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Ready for the end of the world as we know it? The popular culture certainly is.
When "Elysium" blasts into theaters Thursday it will land on an already busy post-apocolypse-obsessed entertainment landscape.
Ahead of Matt Damon attempting to leave the slums of 2154 earth for the rarefied existence of a space station (the titular "Elysium") where the wealthiest 1% live out a pampered existence above the chaos below, the summer box office has witnessed a slew of movies centered around worst-case scenarios for Earth dwellers.
Most recently "Pacific Rim" featured giant robots piloted by humans defending the earth against an alien attack. Prior to that Brad Pitt endeavored to halt a global takeover by ravenous zombies in "World War Z." In "After Earth," Will Smith found himself stranded on our planet 1,000 years after humanity has flown the coop following cataclysmic events, and "Star Trek: Into Darkness" pitted the crew of the Enterprise against a one man weapon of mass destruction with the Earth in his sights.
Things are as equally dire on the small screen. NBC's ongoing series "Revolution" takes place in a Chicago that no longer has access to electricity. Over on AMC, "The Walking Dead" wrapped its third season earlier in the summer with a record-setting finale that drew 12.4 million viewers happy to witness zombies terrorize a band of survivors eking out an existence in a decimated area of Georgia.
Brock Wilbur, author of "Filmpocalypse! 52 cinematic Visions of the End of the World," believes the genre is universal. "It transforms as we do. The apocalyptic cinema serves as sort of a gateway to talk about bigger issues in an exaggerated way and in different time periods."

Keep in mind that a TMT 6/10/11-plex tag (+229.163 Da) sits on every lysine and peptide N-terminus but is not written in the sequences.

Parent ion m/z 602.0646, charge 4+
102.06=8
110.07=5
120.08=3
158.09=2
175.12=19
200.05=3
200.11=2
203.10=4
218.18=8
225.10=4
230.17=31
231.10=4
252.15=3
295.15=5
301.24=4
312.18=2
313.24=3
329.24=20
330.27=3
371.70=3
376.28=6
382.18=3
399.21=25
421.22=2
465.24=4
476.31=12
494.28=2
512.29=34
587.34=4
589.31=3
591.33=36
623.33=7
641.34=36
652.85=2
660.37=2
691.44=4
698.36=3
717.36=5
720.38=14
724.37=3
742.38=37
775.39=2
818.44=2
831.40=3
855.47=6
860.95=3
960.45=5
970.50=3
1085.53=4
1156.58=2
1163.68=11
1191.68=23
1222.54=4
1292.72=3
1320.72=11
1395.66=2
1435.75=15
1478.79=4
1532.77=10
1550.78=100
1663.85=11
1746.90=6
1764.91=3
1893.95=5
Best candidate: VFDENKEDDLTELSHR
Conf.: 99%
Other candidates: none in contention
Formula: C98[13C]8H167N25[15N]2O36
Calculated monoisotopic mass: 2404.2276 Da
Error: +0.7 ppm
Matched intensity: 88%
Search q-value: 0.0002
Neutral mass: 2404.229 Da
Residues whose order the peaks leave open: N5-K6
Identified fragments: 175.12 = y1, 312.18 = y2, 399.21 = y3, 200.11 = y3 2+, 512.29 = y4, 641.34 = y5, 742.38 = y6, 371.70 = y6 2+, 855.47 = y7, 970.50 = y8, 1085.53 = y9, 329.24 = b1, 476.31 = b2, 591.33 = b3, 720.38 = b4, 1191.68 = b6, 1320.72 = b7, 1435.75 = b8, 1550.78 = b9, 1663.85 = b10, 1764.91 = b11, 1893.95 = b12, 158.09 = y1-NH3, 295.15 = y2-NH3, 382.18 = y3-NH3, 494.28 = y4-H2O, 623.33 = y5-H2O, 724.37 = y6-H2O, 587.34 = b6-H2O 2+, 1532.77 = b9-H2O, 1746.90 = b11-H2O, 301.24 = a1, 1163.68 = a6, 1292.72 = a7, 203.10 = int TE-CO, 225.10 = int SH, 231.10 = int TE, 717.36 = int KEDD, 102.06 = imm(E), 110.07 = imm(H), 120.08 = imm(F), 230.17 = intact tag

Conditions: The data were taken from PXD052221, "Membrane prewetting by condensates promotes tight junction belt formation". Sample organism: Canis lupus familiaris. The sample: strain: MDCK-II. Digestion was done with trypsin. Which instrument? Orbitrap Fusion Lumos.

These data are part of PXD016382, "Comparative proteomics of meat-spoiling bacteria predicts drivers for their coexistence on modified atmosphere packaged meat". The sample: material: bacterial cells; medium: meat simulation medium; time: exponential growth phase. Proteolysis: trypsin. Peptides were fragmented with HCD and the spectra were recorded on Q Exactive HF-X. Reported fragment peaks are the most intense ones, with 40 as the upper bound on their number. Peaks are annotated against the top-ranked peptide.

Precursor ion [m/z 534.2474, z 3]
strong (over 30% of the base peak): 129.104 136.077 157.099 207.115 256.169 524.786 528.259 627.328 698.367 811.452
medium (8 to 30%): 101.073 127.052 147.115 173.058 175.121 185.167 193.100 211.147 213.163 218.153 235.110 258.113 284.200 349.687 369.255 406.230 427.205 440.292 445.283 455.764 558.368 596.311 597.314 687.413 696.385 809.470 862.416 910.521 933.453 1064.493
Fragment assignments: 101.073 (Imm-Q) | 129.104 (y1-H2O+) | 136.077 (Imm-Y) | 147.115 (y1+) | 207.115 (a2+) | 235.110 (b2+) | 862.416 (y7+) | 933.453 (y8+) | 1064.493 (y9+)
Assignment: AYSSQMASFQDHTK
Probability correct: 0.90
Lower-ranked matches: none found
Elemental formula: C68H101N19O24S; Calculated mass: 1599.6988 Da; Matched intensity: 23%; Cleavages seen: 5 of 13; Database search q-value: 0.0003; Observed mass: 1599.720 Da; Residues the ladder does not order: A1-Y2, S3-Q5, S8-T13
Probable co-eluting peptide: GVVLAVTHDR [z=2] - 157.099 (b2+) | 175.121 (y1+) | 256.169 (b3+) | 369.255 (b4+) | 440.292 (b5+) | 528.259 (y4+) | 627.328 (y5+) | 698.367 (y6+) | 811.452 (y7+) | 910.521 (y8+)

"Elysium" director Neill Blomkamp ("District 9") believes the future Earth depicted in his film is not far from where we will eventually find ourselves.
"We are reaching a place in the world that we have never experienced before," Blomkamp says. "We have so many people and less and less ability to give them water, food. The only way to raise standards of living is to come to the places that have more. And that results in its own problems as we empty one bucket to fill another."
Directors have looked to globe-changing scenarios since the early 20th century when Dutch film makers released a movie about a meteor crashing into the planet Earth (1916's "Verdens Undergang"). Over time, such perceived threats - real or imagined - have grown as our view of the planet and humanity expanded.
"Ever since the finish of the second world war when we got the glimpse of the atomic bomb there’s been this sense that the world could end in the blink of an eye," said Robert Thompson, director of the Bleier Center for Television and Popular Culture at Syracuse University. "One of the reasons it may be so resonant now is that there are so many things we hear on a daily basis that seem to say to us that the possibility of massive planetary annihilation is within the realm of think-ability"
It's real life informing reel life and vice versa.
Thompson says there are often "documentary overtones" humming in the background of such fare. "If you look at the monster films of the 1950s, they are quite believable given what we were starting to know about radioactive mutation. 'The Day After Tomorrow' was kind of couched in some of the climate change arguments we had been hearing in the news at the time. These kind of exaggerated, speculative things get a little more voltage because they don’t seem that totally outrageous."